This article was originally published in FT Daily Sri Lanka (December 2015)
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Watch a short video with highlights from the 3rd edition with Wake Up With Landor.
By Lulu Raghavan
I’m hugely relieved that Google has finally changed its brand identity after 16 years. I have often struggled when a client has asked why they should change their logo if Google hasn’t. Now I have solid ammunition to evangelise the case of brand identity change to stay relevant. And nothing like the endorsement of its importance from one of the world’s most iconic brands!
The latest changes to Google’s brand identity are not the first since its inception, but this big change represents many key learnings for brands, especially those contemplating such a change themselves.
1. Your brand identity must be fit for purpose at every touchpoint
Today’s most agile brands constantly seek fresh ways to deliver their brand promise in new platforms, new channels, and with new audiences. Just think of Nike and all its innovations, from the FuelBand to the Nike Training Club app. As the brand goes from one platform to another across offline and online touchpoints, consistency is key. Google’s journey from a basic search tool on a web browser to an ubiquitous presence across screens of all shapes and sizes necessitated the brand reconsider how it was showing up at these various touchpoints. Google needed a coherent, consistent, and recognizable identity that would look fantastic from the smallest Android watch to the largest possible digital screen. Its identity had to maintain its integrity in high and low bandwidth scenarios. Continuous abstraction to the simplest core and flat design were the need of the hour.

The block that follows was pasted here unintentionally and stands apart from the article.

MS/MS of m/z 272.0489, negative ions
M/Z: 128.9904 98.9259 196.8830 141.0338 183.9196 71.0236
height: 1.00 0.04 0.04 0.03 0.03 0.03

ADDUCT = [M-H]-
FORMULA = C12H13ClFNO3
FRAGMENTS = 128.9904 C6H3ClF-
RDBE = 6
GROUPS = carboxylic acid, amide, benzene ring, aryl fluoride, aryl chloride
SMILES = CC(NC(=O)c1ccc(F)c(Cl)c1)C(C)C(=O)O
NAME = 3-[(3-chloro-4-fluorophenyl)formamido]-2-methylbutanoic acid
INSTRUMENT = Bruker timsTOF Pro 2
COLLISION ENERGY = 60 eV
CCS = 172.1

2. As the experience of your brand evolves, so must your identity